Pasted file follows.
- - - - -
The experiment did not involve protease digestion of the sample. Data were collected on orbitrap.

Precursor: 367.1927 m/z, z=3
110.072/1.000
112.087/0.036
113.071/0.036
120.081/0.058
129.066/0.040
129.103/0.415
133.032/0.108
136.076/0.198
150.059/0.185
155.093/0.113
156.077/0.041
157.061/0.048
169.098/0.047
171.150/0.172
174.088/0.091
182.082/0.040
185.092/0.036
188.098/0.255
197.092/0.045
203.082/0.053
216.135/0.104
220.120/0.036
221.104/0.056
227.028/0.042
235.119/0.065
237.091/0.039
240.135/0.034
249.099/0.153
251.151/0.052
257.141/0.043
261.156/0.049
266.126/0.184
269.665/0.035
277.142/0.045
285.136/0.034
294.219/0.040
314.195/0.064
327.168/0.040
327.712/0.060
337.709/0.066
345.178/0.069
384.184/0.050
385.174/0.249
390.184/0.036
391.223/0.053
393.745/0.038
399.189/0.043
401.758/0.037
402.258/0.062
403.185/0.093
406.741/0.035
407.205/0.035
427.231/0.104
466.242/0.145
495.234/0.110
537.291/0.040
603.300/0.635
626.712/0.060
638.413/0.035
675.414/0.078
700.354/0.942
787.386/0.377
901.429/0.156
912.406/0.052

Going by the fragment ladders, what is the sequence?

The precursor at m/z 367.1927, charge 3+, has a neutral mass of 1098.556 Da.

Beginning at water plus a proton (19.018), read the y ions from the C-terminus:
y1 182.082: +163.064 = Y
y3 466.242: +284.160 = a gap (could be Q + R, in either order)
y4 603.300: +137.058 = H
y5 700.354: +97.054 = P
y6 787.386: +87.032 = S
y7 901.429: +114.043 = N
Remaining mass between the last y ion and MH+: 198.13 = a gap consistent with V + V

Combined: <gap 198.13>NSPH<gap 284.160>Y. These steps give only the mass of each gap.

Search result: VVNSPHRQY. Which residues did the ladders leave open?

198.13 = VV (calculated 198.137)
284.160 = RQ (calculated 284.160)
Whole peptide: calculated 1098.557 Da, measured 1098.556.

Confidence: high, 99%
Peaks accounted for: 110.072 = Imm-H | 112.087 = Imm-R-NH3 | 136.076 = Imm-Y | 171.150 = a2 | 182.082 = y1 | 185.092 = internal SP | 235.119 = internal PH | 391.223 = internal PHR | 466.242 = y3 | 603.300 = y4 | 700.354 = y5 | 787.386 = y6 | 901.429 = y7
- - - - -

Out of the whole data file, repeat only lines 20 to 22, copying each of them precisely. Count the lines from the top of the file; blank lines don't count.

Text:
188.098/0.255
197.092/0.045
203.082/0.053